On the contrary, if our marketing content is not accessible, we create barriers that will result in potential customers avoiding the services that we offer.

Reach a wider audience 

In addition to providing services and content to disabled individuals, accessible content also ranks higher for search engine optimization (SEO). Search engines such as Google, Bing, and Duck Duck Go can only interpret web content accurately when it includes the correct semantic markup. 

Likewise, search engines cannot process web content or digital documents such as PDF documents correctly if they do not provide an accessible tagging structure. Similar to websites, PDFs require a structure that identifies headings, images, tables, and lists. An accessible tagging structure in PDF documents allows all users to perceive the content.

The best practices to ensure digital marketing accessibility

While there are many ways to provide accessibility in digital marketing, there are some best practices that we recommend following.

Alt text on images

Consider someone with a visual disability that enjoys shopping online. Simply placing pictures of products to advertise features is not enough to convert them into a customer. In order to make the images accessible, the images require alternative text that can be read by assistive technologies such as screen readers.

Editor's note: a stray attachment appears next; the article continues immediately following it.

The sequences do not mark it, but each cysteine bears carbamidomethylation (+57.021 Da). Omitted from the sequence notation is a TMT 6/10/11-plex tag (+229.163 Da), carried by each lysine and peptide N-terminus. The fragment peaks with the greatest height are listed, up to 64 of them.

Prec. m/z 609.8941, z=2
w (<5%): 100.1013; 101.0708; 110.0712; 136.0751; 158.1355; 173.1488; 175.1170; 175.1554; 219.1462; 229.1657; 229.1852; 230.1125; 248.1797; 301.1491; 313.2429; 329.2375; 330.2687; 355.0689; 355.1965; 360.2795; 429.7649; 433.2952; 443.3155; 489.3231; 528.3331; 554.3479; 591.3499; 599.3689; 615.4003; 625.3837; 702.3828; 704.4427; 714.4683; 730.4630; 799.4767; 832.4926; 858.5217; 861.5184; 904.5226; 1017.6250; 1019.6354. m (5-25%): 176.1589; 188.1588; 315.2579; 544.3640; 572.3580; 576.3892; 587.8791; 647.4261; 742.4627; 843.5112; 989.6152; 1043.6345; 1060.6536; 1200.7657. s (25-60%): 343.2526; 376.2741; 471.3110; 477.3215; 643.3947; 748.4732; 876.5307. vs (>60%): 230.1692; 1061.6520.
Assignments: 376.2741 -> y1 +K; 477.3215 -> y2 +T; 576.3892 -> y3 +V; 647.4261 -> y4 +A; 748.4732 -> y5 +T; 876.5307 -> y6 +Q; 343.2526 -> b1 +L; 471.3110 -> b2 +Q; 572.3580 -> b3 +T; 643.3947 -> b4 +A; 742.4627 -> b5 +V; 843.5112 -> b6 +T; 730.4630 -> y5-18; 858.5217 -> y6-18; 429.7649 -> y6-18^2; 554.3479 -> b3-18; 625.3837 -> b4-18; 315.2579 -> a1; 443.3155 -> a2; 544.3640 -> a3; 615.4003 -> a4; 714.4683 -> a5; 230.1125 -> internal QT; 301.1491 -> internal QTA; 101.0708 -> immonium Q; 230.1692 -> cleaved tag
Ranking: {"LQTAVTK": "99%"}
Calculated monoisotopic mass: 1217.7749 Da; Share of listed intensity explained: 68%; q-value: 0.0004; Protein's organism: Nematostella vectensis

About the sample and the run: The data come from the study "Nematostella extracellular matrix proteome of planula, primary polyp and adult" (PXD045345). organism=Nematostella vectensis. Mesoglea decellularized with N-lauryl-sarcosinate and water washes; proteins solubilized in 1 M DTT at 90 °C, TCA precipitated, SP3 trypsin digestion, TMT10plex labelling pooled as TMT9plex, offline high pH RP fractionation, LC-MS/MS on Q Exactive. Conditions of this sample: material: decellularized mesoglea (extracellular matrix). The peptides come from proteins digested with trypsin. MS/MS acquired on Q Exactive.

Developers provide alt text on images in a variety of formats. The most common ways that developers provide alternative text include 

  • Descriptive values in image alt attributes
  • Descriptions in the surrounding text of an image
  • Aria-labels on image links

Coding for screen readers

Screen readers are assistive technology devices that enable people with disabilities such as visual impairments to listen to the content that they cannot see. In order for screen readers to present content, they rely on semantics such as HTML and PDF tags. HTML and PDF tags both include markup for headings, lists, and tables. 

Additionally, when digital content includes functionality such as forms, accordings, and slideshows, JavaScript must be coded accessibly in order for screen readers to interact with the elements. For example, mouse events require equivalent keyboard events. Since screen readers typically do not use a mouse, keyboard accessible content allows screen reader users to interact with content using only a keyboard. 

Video captions and audio transcripts

Information provided through multimedia elements such as video and audio content is a great way to market a business. In today’s age, we find that most people would rather watch a video or listen to a podcast rather than read an article. (Congratulations if you have made it this far in this article.)